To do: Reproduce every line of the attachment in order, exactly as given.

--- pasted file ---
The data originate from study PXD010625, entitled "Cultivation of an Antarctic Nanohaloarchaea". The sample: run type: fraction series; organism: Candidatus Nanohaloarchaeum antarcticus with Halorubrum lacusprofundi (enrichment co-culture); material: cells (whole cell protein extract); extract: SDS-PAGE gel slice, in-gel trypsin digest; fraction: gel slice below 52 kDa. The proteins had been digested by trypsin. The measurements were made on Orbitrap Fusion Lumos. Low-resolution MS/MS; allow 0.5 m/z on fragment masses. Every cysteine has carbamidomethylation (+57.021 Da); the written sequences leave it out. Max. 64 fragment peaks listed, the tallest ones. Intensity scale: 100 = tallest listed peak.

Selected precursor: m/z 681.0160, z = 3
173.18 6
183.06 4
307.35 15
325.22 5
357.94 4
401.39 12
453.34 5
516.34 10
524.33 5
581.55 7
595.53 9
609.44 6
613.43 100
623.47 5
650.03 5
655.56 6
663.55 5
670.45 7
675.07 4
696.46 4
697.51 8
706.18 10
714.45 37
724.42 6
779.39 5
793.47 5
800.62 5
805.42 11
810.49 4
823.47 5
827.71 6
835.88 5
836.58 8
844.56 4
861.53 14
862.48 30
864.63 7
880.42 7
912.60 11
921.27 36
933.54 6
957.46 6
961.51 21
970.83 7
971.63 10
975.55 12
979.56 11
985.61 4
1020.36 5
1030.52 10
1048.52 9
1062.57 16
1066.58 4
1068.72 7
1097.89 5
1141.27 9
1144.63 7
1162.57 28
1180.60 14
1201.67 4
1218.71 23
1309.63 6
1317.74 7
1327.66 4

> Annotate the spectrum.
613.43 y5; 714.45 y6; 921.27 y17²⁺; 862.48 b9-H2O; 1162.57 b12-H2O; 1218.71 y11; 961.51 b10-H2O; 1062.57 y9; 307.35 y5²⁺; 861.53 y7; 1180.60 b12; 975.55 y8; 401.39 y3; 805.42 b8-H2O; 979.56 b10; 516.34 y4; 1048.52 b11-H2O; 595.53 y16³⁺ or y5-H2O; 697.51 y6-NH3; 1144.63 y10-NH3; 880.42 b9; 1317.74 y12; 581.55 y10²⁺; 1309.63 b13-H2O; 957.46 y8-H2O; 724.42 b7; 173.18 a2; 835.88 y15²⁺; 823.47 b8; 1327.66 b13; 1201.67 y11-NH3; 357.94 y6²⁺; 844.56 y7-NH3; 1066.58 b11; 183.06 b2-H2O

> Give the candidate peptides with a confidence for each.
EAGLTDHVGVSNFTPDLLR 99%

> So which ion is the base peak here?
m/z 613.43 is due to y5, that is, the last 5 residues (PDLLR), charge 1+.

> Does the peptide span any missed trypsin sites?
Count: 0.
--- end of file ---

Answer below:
The data originate from study PXD010625, entitled "Cultivation of an Antarctic Nanohaloarchaea". The sample: run type: fraction series; organism: Candidatus Nanohaloarchaeum antarcticus with Halorubrum lacusprofundi (enrichment co-culture); material: cells (whole cell protein extract); extract: SDS-PAGE gel slice, in-gel trypsin digest; fraction: gel slice below 52 kDa. The proteins had been digested by trypsin. The measurements were made on Orbitrap Fusion Lumos. Low-resolution MS/MS; allow 0.5 m/z on fragment masses. Every cysteine has carbamidomethylation (+57.021 Da); the written sequences leave it out. Max. 64 fragment peaks listed, the tallest ones. Intensity scale: 100 = tallest listed peak.

Selected precursor: m/z 681.0160, z = 3
173.18 6
183.06 4
307.35 15
325.22 5
357.94 4
401.39 12
453.34 5
516.34 10
524.33 5
581.55 7
595.53 9
609.44 6
613.43 100
623.47 5
650.03 5
655.56 6
663.55 5
670.45 7
675.07 4
696.46 4
697.51 8
706.18 10
714.45 37
724.42 6
779.39 5
793.47 5
800.62 5
805.42 11
810.49 4
823.47 5
827.71 6
835.88 5
836.58 8
844.56 4
861.53 14
862.48 30
864.63 7
880.42 7
912.60 11
921.27 36
933.54 6
957.46 6
961.51 21
970.83 7
971.63 10
975.55 12
979.56 11
985.61 4
1020.36 5
1030.52 10
1048.52 9
1062.57 16
1066.58 4
1068.72 7
1097.89 5
1141.27 9
1144.63 7
1162.57 28
1180.60 14
1201.67 4
1218.71 23
1309.63 6
1317.74 7
1327.66 4

> Annotate the spectrum.
613.43 y5; 714.45 y6; 921.27 y17²⁺; 862.48 b9-H2O; 1162.57 b12-H2O; 1218.71 y11; 961.51 b10-H2O; 1062.57 y9; 307.35 y5²⁺; 861.53 y7; 1180.60 b12; 975.55 y8; 401.39 y3; 805.42 b8-H2O; 979.56 b10; 516.34 y4; 1048.52 b11-H2O; 595.53 y16³⁺ or y5-H2O; 697.51 y6-NH3; 1144.63 y10-NH3; 880.42 b9; 1317.74 y12; 581.55 y10²⁺; 1309.63 b13-H2O; 957.46 y8-H2O; 724.42 b7; 173.18 a2; 835.88 y15²⁺; 823.47 b8; 1327.66 b13; 1201.67 y11-NH3; 357.94 y6²⁺; 844.56 y7-NH3; 1066.58 b11; 183.06 b2-H2O

> Give the candidate peptides with a confidence for each.
EAGLTDHVGVSNFTPDLLR 99%

> So which ion is the base peak here?
m/z 613.43 is due to y5, that is, the last 5 residues (PDLLR), charge 1+.

> Does the peptide span any missed trypsin sites?
Count: 0.